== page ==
The Mediterranean Initiative Welcomes Two New Faculty
Sep 05, 2012
The Mediterranean Initiative is very pleased to welcome the first two of our four new faculty: Paroma Chatterjee (History of Art) and Jessica Marglin (Frankel Center).
Paroma Chatterjee did a BA in French at Jawaharlal Nehru University in New Delhi and another in History of Art at the University of Cambridge. She earned her PhD at the University of Chicago in 2007 and was Assistant Professor at the University of North Carolina, Chapel Hill, from 2009. A specialist in Byzantine art, she works on artistic networks between Byzantium and the Latin West from the 11th to the 13th century. She has recently completed a book manuscript entitled Living Icons: Saints and Representation in Byzantium and Italy, 11th-13th centuries and is currently working on a project on sculpture in medieval romance. Recent articles include "Ekphrasis, epigrams, and color in Hysmine and Hysminias" (forthcoming in Dumbarton Oaks Papers); “Francis’ Secret Stigmata”, Art History 35:1 (Feb, 2012): 38-61;“Sculpted eloquence and Nicetas Choniates’ De Signis”, Word & Image 27:4 (2011): 396-406; “Archive and Atelier: Sinai and the Case of the Narrative Icon”, in Sharon E. J. Gerstel and Robert S. Nelson eds., Approaching the Holy Mountain: Art and Liturgy at St. Catherine’s Monastery in the Sinai (Turnhout: Brepols Press, 2011), 319-44; and “Problem Portraits: The Ambivalence of Visual Representation in Byzantium”, Journal of Medieval and Early Modern Studies, 40:2 (2010): 223-47.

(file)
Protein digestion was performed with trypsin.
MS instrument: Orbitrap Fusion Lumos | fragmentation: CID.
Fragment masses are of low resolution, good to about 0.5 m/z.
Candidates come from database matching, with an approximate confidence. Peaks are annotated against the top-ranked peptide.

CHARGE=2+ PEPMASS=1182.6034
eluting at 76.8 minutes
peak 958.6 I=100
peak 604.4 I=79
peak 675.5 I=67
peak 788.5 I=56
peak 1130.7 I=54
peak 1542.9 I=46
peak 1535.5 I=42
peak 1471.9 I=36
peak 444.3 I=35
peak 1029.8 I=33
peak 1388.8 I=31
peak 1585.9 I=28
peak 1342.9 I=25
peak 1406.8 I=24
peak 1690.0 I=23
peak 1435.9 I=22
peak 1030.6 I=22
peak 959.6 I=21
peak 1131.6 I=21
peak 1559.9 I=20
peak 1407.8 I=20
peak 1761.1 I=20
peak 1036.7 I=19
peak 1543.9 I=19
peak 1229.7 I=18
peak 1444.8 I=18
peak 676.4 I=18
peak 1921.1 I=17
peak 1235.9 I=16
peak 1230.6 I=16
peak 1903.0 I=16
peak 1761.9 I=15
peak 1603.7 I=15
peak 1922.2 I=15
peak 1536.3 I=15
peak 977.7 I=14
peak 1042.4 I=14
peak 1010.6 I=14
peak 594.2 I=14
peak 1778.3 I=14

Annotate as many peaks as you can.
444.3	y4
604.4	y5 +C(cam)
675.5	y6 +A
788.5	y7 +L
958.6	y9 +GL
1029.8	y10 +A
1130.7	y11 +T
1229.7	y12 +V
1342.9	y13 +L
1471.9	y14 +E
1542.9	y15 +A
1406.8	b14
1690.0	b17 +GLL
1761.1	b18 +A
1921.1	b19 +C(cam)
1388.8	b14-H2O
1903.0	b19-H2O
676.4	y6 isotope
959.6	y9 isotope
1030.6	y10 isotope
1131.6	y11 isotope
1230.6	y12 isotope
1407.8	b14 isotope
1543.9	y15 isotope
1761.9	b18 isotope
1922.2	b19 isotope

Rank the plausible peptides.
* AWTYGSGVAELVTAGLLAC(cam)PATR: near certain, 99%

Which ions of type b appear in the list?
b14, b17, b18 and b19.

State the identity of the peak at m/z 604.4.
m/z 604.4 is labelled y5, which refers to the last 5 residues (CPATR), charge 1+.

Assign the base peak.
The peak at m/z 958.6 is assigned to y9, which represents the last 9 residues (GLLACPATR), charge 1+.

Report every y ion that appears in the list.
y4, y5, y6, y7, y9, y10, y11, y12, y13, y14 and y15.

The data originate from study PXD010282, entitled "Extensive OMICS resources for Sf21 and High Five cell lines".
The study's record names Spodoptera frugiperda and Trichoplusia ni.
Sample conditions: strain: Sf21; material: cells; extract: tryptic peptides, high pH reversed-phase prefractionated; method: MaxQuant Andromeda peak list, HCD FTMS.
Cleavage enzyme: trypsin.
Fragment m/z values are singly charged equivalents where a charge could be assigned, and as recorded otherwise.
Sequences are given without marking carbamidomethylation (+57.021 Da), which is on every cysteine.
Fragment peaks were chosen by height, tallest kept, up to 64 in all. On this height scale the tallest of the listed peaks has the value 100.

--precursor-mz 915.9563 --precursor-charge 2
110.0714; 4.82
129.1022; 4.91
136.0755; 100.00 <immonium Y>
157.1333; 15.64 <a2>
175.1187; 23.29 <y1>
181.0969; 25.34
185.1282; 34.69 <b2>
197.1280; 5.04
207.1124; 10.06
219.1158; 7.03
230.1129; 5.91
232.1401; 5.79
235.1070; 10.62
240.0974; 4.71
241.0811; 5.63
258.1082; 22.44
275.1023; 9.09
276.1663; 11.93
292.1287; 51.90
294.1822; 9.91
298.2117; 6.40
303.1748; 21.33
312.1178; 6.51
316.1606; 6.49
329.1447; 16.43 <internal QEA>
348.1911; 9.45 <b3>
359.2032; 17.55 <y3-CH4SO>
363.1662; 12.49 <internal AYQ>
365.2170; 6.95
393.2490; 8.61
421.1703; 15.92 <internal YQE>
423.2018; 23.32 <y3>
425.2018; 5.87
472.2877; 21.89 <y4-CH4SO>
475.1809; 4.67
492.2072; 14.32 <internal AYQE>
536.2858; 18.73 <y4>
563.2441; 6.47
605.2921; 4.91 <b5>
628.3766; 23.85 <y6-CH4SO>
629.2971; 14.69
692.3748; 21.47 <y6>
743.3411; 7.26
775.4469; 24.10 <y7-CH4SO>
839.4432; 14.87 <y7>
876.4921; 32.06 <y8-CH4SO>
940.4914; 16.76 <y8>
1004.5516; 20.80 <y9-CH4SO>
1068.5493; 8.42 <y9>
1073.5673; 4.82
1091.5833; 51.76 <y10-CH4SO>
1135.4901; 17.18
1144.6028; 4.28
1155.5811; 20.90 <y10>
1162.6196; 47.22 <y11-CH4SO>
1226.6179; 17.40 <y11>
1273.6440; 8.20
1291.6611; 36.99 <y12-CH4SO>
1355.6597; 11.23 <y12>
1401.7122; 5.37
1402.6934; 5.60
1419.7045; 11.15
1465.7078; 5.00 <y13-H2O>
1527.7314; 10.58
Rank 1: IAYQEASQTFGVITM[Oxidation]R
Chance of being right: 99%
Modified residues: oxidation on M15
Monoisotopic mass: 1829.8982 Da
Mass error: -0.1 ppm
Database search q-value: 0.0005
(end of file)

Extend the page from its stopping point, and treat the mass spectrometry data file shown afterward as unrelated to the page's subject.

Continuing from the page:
Jessica Marglin did her BA at Harvard and received her PhD from the Department of Near Eastern Studies at Princeton in 2012. She has also studied at the École des hautes études in Paris and the Hebrew University of Jerusalem. Her research focuses on the history of Sephardic Jews in North Africa and the Islamic Mediterranean. Her dissertation, entitled “In the Courts of the Nations: Jews, Muslims, and Legal Pluralism in Nineteenth-Century Morocco,” investigates how Jews navigated the various legal systems open to them in Morocco from 1830 until the advent of French colonization in 1912, and is based on manuscript sources in Arabic, Hebrew, Judeo-Arabic, and Judeo-Spanish. Her next project will study transnational Jewish networks in North Africa and the Mediterranean from the sixteenth to the nineteenth centuries. Recent articles include “La modernité juridique au Maroc: protégés juifs, tribunaux consulaires et droit islamique,” in Migrations, identité et modernité au Maroc, ed. Frédéric Abécassis and Karima Dirèche (Paris, Séguier, forthcoming); “Modernizing Moroccan Jews: The AIU Alumni Association in Tangier, 1893-1913,” Jewish Quarterly Review 101, 4 (Fall 2011); and “Poverty and Charity in a Moroccan City: A Study of Jewish Communal Leadership in Meknes, 1750-1912,” in The Convergence of Judaism and Islam: Religious, Scientific and Cultural Dimensions, ed. Michael M. Laskier and Yaacov Lev (Gainesville: University Press of Florida, 2011).